Real and Unreal

by Kieran Healy on August 28, 2003

David Adesnik doesn’t believe there’s much in the way of Iraqi resistance outside the “Sunni Triangle.” Tacitus disagrees and gives a list of U.S. fatalities. David rebuts him, saying

bq. Tacitus most definitely has a good eye for detail, but are ten or so fatalities supposed to persuade me that there is real resistance outside the Sunni Triangle?

Well, it’d probably convince the hell out of me if I’d been one of the soldiers killed. Except it wouldn’t matter, because I’d be dead.

This is kind of a cheap riposte from me, and the two may have already resolved their differences about the substantive issue. But it’s worth policing the armchair generalship if only because tossing around phrases like “Are ten or so fatalities supposed to persuade me” is not a good habit for a responsible Oxblogger to have. It’s a bit like that Economist article that Daniel picked on recently for casually making a distinction between hunger and “mere uncertainty about where the next meal was coming from.”

Give children the right to vote?

by Micah on August 28, 2003

I’m taking a course on election law, and the professor mentioned a proposal today that I hadn’t heard about before. He said there’s a movement in Germany to propose a constitutional amendment that would give children the right to vote from birth. I thought he was pulling our leg at first, but listen to this segment on “NPR”: The idea is that parents (or principal care givers) would act as proxies for children by voting on their behalf. According to proponents, this would have two benefits. First, it would give politicians greater reason to care about family and children’s issues. Second, in an effort to correct for Germany’s declining birth rate and rapidly aging population, it would give people greater incentive to have more children. (A quick search turns up some other proposals of this kind floating around, from the “sophomoric”: to the “more considered”:,3858,4599961-107865,00.html (by Gillian Thomas at “Demos”: to the “academic manifesto”: (by Duncan Lindsey at UCLA.)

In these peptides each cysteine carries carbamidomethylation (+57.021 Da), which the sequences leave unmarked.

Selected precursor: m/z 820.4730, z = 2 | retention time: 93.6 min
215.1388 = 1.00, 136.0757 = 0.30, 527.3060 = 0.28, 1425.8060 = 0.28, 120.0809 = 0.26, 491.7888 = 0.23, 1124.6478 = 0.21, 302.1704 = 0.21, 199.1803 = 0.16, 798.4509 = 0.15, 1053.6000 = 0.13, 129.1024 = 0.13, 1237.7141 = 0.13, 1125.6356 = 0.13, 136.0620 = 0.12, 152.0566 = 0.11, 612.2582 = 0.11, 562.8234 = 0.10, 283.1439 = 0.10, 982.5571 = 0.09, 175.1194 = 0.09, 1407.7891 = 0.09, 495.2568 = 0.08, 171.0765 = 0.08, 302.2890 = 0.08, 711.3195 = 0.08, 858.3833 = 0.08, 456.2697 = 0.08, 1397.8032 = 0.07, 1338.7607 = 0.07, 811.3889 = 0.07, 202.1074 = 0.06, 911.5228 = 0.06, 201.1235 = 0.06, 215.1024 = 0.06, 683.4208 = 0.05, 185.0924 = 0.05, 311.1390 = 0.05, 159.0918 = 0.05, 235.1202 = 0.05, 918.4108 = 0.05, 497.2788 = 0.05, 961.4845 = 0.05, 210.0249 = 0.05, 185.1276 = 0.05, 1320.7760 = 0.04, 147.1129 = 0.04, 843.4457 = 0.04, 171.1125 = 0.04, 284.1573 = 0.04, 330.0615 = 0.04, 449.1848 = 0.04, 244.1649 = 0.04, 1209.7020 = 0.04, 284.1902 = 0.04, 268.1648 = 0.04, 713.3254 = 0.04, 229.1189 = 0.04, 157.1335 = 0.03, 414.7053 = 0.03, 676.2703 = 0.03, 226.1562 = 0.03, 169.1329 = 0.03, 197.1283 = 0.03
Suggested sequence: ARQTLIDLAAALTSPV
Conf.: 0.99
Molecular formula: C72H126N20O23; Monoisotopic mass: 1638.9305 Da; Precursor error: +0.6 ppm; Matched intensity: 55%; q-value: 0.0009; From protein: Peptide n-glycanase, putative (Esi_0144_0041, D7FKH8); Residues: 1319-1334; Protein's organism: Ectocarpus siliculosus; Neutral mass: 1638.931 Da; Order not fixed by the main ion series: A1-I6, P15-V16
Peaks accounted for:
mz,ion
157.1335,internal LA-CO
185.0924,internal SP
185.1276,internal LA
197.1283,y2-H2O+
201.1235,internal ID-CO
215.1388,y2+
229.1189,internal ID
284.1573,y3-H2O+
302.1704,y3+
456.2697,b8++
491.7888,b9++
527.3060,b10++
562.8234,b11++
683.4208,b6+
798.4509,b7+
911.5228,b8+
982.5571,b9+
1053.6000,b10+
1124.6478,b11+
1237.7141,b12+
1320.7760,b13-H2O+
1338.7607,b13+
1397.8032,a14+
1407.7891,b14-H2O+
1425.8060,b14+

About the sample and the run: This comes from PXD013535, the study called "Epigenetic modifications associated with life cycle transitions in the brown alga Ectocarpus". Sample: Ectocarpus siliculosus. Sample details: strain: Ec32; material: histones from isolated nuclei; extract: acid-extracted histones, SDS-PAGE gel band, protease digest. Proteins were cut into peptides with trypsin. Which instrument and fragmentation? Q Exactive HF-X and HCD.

[click to continue…]